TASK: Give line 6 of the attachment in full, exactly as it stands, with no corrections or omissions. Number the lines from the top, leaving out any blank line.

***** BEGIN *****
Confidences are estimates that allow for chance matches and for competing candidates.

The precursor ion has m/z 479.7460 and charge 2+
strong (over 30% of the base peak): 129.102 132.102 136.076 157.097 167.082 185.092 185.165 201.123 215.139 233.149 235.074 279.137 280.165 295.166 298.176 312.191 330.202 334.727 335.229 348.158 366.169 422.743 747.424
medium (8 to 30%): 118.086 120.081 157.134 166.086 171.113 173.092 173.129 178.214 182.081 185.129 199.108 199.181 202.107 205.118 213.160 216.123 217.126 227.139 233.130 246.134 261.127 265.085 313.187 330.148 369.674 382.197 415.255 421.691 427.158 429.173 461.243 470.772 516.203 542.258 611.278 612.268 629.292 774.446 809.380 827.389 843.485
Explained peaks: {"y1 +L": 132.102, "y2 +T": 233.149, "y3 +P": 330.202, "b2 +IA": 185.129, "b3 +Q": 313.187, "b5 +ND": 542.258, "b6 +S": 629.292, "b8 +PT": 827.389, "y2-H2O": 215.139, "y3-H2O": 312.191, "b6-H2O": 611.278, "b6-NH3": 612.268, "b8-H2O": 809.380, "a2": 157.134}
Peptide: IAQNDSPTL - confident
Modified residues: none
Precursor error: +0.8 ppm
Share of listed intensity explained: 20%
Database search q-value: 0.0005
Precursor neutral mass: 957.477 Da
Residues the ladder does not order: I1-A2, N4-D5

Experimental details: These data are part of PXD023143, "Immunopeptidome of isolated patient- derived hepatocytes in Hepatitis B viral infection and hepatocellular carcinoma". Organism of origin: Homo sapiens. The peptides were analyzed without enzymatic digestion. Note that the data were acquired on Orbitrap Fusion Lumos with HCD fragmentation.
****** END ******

Peptide: IAQNDSPTL - confident